# How does one prove Avogadro's law from Gay-Lussac's?

To understand Gay-Lussac's law, Amedeo Avogadro said

In equal volumes of air under constant temperature and pressure, there are equal number of atoms (or molecules).

Let's take a hydrogen and an oxygen molecule. As the latter is larger in size, when stored in two separate equally-volumed containers, doesn't oxygen increase the pressure inside that container, if the same number of molecules occupied each container? (Does this make Avogadro's statement of constant pressure go wrong?) Again,

$$2mvN\cos\theta = F,$$

where $$F$$ is the force acting on the walls of the container, $$N$$ is the number of collisions of the molecules with the walls, $$2mv$$ is the change of momentum of the molecules, and $$\theta$$ is the angle of collision of the molecules on the walls.

Therefore, if Avogadro was correct, could anyone give me any reason why $$N_\ce{H2} > N_\ce{O2}$$ or $$v_\ce{H2} > v_\ce{O2}?$$

If Avogadro was correct, the above conditions must hold, as $$m_\ce{H2} < m_\ce{O2},$$ right?

Could you please prove the above phenomena happen when Avogadro's statement above holds?

• The kinetic theory of the collisions has no connection with Avogadro's law. Jan 10, 2021 at 20:05
• @Maurice why do you say they have no connection? Jan 12, 2021 at 11:23
• Avogadro's law describes the state of a system, and not a change. Gay-Lussac's law describes what happens when a change happens, when the system temperature is modified Jan 12, 2021 at 12:01
• @Maurice yes but, 2mvNcosθ=F is not Gay-Lussac's theory, right? and what I'm asking is how to describe Avogadro's law when above mentioned conditions (in the question) satisfy? Jan 12, 2021 at 17:02

equal volumes of all gases, at the same temperature and pressure, have the same number of molecules.

More exactly, it also includes single atoms, e.g. for a case of noble gases, due the way how IUPAC defines a molecule.

But remember the Avogadro law implies ideal gases, similarly as the Gay-Lussac's law,Boyle's law and Charles' law. For ideal gases, sizes of molecules play no role. Both the size and volume of ideal gas molecules are considered negligible.

Real gases have deviations from this ideal behavior. See van der Waals equation as the most used real gas state equation.

$$\left(p+a \frac{n^2}{V^2}\right)(V-n b)=nRT$$ $$\left(p+ \frac{a}{V_\mathrm{m}^2}\right)(V_\mathrm{m} - b)=RT$$

where parameters $$a$$ (addressing cohesive forces ) and $$b$$ (addresing non zero molecular volume) are specific for the particular gas.

Then the molar amount of a real gas for given $$V$$, $$p$$ and $$T$$ is the solution of the cubic equation for variable $$n$$ :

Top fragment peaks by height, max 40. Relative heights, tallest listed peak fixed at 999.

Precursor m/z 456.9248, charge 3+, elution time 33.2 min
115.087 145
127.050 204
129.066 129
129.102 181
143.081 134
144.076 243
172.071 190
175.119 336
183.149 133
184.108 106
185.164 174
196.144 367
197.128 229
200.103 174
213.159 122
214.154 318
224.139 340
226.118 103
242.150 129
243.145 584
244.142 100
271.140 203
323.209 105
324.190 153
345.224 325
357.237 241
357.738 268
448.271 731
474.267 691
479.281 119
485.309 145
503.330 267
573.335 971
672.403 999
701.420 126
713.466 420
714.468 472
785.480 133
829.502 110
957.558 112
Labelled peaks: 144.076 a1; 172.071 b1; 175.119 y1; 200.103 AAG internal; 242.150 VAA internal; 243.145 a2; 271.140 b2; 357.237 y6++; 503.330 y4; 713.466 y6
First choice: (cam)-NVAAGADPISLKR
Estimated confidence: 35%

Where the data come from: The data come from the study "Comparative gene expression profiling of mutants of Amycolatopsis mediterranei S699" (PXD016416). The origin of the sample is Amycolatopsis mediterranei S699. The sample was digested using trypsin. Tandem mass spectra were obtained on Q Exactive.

$$pV - n ( pb + RT ) + a \frac{n^2}{V} - ab \frac{n^3}{V^2} = 0$$

It clearly shows that the same volumes of different real gases, at the same temperature and pressure, contain ( usually slightly ) different counts of molecules/atoms.

The question lies at the heart of Avogadro's law and Gay-Lussac's.

The question inquires about the role of "mass" which as a physical unit or parameter does not show up neither in Avogadro's law nor in Guy-Lussac's.

In fact, the principle of Avogadro's lies in mass of the specific gaseous element (atomic mass) or molecule being of no importance, making no difference (it's only coherent not to mention mass in the formula).

How could it be if mass (cp. explanatory text of the question above) determines impulse, and impulse determines pressure?

The more mass a gaseous particle (specific element, molecule) has the slower it is, the lesser its mean velocity as it hits the wall.

Then,

"why NH2>NO2 or vH2>vO"

must, in my opinion, be anwered as follows:

Lesser velocity means lesser number of hits (N for H2 is larger than N for O2 as H2 is lighter, thust faster, hence hits more often).

Again, refering to the example: O2 is the gas that has more mass, as previously said, its velocity is lower which means that the N number of hits is lower - which places O2 at equal footing with H2 the mass of which is less, the velocity and number of hits of which is greater.

This results in the number of hits canceling out the amount of momentums determined by different masses.

At a given temperature, the average kinetic energy of gas particles is the same, no matter what particles make up the gas. That means that lighter particles have a higher average speed than heavier particles.

Average (translational) kinetic energy determines both temperature and pressure of ideal gases, which is why they are proportional for systems with equal volume and amount of substance.